- >>>Caucasus<<< (Kavkas).A range of mountains (also known as the Caspian Range) extending between he Euxine (Black) and the Caspian Seas (in a broader sense the term Caucasus is used to include regions to the North and South as well). The mythical hero Prometheus was aid to have been imprisoned on a Caucasus mountainside, and the land of Colchis (to the southwest) was the goal of the Argonauts’ quest for the Golden Fleece. After a prolonged and at times brilliant prehistory, in which the route beside the Caspian already played a major part in migrations from central to southwest Asia--and the East-West road became frequented as well--the Black Sea Coast of the Caucasus was colonized by the Greeks between the eighth and sixth centuries BC. Herodotus knew of the great size of the range and the diversity of it peoples (later stressed in further detail by Strabo and Pliny the Elder, see also Dioscurias. For the northwestern area, see Bosporus [Cimmerian], Phanagoria).Alexander the Great’s conquest of the Persian Empire freed the southern fringes of the Caucasian region, but Iberia (Georgia), through which ran the Darial Pass or Caucasian Gates (also misleadingly known as the Caspian Gates), came under the control of Mithridates VI of Pontus until his defeat by Pompey the Great (65); thereafter the little Iberian state was a Roman client from time to time, though Nero’s proposed expedition to annex it never materialized. Albania (Shirvan) to the East was often loosely dependent upon Rome; the reorganization of Cappadocia by Vespasian (AD 69-79) was intended to dominate Albania and Iberia alike. As for Colchis bordering on the Euxine coast, parts of its maritime strip was more or less permanently under Roman and later Byzantine supervision and control. The ample Caucasian forests were especially prized for shipbuilding. (Alexandria by the Caucasus [qv] has nothing to do with the Caucasus Mountains; it is in the Paropamisus [Hindu Kush], and owed it’s name to a confusion between the two ranges).Reference:Michael Grant, “A Guide To the Ancient World, A Dictionary Of Classical Place Names,” H.W. Wilson, Co. 1986, Page 158.Respectfully Submitted, Marcus Audens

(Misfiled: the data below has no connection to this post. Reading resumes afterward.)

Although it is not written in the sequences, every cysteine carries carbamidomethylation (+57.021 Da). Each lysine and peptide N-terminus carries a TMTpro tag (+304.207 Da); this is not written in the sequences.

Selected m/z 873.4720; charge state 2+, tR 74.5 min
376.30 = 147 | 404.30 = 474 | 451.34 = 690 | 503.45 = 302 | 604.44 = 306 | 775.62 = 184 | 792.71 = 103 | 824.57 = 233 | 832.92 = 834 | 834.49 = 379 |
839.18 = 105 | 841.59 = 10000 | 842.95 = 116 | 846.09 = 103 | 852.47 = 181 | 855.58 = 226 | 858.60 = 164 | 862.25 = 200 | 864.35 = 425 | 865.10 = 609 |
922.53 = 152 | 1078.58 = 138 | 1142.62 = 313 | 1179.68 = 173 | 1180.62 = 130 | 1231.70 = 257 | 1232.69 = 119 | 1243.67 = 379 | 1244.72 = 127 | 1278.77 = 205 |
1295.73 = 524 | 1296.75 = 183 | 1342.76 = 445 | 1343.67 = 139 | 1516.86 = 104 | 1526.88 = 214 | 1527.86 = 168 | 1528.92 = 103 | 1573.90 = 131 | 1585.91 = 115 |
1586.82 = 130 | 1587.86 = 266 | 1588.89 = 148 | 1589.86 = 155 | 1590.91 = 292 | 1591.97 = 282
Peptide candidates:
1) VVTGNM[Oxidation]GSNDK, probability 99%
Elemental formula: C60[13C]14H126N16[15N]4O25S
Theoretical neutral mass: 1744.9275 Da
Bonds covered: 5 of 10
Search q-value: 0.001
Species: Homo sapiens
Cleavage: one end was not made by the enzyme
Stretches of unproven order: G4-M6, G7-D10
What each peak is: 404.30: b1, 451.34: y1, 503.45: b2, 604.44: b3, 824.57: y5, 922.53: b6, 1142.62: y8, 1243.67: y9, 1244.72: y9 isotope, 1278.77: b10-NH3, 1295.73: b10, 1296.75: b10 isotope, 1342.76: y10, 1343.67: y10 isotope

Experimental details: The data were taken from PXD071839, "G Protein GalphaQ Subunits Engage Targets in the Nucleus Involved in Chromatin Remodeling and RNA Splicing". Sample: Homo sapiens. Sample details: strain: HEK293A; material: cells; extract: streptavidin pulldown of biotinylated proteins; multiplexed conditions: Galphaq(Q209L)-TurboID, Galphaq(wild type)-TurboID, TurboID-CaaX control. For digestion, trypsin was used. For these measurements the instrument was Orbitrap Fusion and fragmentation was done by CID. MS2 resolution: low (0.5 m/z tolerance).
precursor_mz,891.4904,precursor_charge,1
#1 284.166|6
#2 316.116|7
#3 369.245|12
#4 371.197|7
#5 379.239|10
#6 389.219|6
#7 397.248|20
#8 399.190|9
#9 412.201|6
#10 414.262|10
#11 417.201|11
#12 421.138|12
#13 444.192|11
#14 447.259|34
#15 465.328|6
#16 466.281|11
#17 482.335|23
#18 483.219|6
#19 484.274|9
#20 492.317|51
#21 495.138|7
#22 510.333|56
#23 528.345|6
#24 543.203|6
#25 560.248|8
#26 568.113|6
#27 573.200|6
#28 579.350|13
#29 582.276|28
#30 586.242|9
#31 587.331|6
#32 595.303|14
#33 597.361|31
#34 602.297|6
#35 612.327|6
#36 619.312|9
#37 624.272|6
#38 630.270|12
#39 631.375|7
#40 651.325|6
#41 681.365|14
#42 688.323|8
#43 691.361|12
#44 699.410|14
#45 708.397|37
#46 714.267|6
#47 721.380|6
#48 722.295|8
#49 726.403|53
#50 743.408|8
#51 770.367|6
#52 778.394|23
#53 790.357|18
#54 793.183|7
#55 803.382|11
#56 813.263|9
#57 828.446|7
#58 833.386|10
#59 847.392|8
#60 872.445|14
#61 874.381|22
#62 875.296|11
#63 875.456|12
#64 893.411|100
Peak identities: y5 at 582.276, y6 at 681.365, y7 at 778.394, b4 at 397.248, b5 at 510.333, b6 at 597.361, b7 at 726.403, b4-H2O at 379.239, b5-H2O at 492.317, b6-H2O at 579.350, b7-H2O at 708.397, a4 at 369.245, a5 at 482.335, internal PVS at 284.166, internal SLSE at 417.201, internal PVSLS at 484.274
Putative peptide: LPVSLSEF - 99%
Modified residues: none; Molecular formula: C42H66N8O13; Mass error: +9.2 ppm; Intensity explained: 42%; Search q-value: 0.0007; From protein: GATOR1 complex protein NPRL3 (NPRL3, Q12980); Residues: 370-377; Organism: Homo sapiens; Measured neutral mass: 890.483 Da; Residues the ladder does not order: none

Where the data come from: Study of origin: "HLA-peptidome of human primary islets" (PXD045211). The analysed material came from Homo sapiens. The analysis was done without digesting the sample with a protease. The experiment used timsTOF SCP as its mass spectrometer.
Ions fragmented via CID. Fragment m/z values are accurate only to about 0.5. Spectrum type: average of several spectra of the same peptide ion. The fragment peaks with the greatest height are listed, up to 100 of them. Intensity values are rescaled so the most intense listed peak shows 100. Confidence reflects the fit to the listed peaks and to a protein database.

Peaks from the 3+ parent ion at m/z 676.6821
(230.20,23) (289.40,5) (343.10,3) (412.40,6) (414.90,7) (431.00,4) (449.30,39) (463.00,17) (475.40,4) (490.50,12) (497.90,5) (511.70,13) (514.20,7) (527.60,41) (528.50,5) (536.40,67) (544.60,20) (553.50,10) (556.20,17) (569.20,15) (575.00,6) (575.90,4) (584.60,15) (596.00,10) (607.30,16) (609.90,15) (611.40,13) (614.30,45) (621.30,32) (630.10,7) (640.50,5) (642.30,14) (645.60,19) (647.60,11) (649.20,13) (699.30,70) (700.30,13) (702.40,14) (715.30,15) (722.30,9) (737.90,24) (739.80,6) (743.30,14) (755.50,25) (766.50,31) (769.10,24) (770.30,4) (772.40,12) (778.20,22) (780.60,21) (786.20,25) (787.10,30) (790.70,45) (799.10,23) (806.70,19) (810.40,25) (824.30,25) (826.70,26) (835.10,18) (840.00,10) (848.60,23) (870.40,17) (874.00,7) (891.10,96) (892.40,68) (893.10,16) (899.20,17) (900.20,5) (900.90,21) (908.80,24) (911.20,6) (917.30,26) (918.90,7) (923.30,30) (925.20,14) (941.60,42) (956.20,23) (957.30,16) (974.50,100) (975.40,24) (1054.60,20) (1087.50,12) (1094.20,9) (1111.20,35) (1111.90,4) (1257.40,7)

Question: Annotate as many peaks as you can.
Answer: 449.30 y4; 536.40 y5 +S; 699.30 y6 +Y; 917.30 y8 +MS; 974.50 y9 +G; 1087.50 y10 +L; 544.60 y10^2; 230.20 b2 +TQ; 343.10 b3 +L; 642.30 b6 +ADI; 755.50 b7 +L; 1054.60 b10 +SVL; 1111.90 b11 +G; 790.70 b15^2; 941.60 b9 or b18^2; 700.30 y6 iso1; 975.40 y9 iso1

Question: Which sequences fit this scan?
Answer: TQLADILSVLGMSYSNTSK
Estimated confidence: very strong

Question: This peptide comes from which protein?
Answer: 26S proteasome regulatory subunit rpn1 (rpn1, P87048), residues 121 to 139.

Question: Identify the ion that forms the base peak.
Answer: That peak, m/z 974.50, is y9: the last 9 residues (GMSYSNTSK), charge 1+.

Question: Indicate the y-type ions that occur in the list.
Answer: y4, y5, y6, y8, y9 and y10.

- Greetings All;
For those who may have an interest in the military actions of the
ancient and medieval periods, I have just uploaded a diagram of the
"Battle of Casilinum #2" onto the Militarium Blog:
An explanation of the differences between Battle #1 and #2 is
- Sorry about the previous article's title! I was in a hurry to get the
item out in the mail.
On Aug 30, 2012, at 1:22 PM, James Mathews wrote:
> Greetings All;
> For those who may have an interest in the military actions of the
> ancient and medieval periods, I have just uploaded a diagram of the
> "Battle of Casilinum #2" onto the Militarium Blog:
> An explanation of the differences between Battle #1 and #2 is
> included. Enjoy!!!
> Marcus Audens